Novak Djokovic is a disgrace to the sport. He goes from champion to quitter over the course of two weeks. But given the character, or lack thereof, contained in the player in question, this ought to come as no surprise to anyone with open eyes.
Simply put, in the fourth rubber of the tie between Serbia and Russia, Djoke walked off the court after choking away a two set and two break lead to Nikolay Davydenko. Apparently, his fragile and entitled ego couldn't take it. Couldn't stand that he would actually have to fight to keep his country in the tie. Couldn't pull any of his other shenanigans in front of the Russian fans who most likely would've had none of it. So he quit. Left his belongings and walked right out of the stadium in the midst of security as though he were some heavyweight champion boxer.
Afterwards, his captain called him a hero just for taking the court. You see, the entitled one had been battling flu-like symptons all week and pulled out of his opening singles rubber against Mikhail Youzhny at the eleventh hour. But he returned to action in the doubles rubber on Saturday and played well enough with Nenad Zimonjic to keep Serbia in the tie.
Djoke looked perfectly fine on Saturday. He looked perfectly fine on Sunday. He played the first two-and-a-half sets like a man on a mission. Like the man who'd just lifted his first Slam trophy weeks earlier.
But Davis Cup is funny. Playing for your country can make the best players as nervous as one making his Slam debut. And Djoke started gagging at 3-0 with a two-break lead in the final set. He squandered leads in his final two service games; Kolya closed out the set by winning the last four games.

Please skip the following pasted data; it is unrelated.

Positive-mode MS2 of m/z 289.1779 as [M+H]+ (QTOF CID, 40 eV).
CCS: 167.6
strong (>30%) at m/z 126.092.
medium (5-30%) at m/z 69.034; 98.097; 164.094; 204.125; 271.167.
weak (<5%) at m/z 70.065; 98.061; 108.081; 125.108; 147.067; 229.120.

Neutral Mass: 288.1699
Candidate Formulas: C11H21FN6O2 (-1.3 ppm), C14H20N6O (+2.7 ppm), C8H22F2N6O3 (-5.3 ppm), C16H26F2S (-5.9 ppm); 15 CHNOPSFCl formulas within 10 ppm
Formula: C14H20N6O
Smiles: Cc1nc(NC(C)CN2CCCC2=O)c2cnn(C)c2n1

And Djoke walked off the court.
Let's see, now. James Blake had flu-like symptons in Austria. He chose to spend two days in the sauna to try to sweat the bug out so he could play for his country. He gave away a 5-3 lead in the first set against Stefan Koubek and found himself down a set and a break pretty early in the second set. But he hung tough, fought back, won the rubber in four sets, and gave the USA a 2-0 lead. On clay. Away from home.
In Sweden last fall, the entire US team battled flu-like symptoms in another tie away from home. Blake was murdered in he second rubber by Thomas Johansson, but the American didn't walk off the court, feigning illness.
In the same semifinal tie, Joachim Johansson hadn't played a match in months due to a sore shoulder. But when called upon by the Swedish captain to play for his country, he showed up, gave Andy Roddick all he could handle, and woke up so sore the next day he had to pull out of his next events. He has since retired from the sport because that troublesome shoulder never healed.
One of the match commentators compared Djoke to Pete Sampras. The point? Both Pete and Djoke could look completely out of it between points, he said, but once the ball was in play, you'd never know anything was troubling either one of them. Ah. So now Novak gets the Pete comparison. But, well, you see, Pete didn't quit. No matter what. And when Djoke walked off the court up two sets to one, the commentators gagged on their own feet.
Davis Cup is one of my favorite sporting events and ranks right up there with Slams in prestige. In my book, anyway. It's when selfishness has to go by the wayside. When ego must defer to comaraderie. It is not the place for low-brow, bush league theatrics. And quitting in the middle of a match when both of your legs and arms and hands and feet can still function makes a mockery of the competition.
If Djoke is a hero, then I don't want any part of the universe where leaving your country in the lurch because your victory didn't come easy is considered heroic.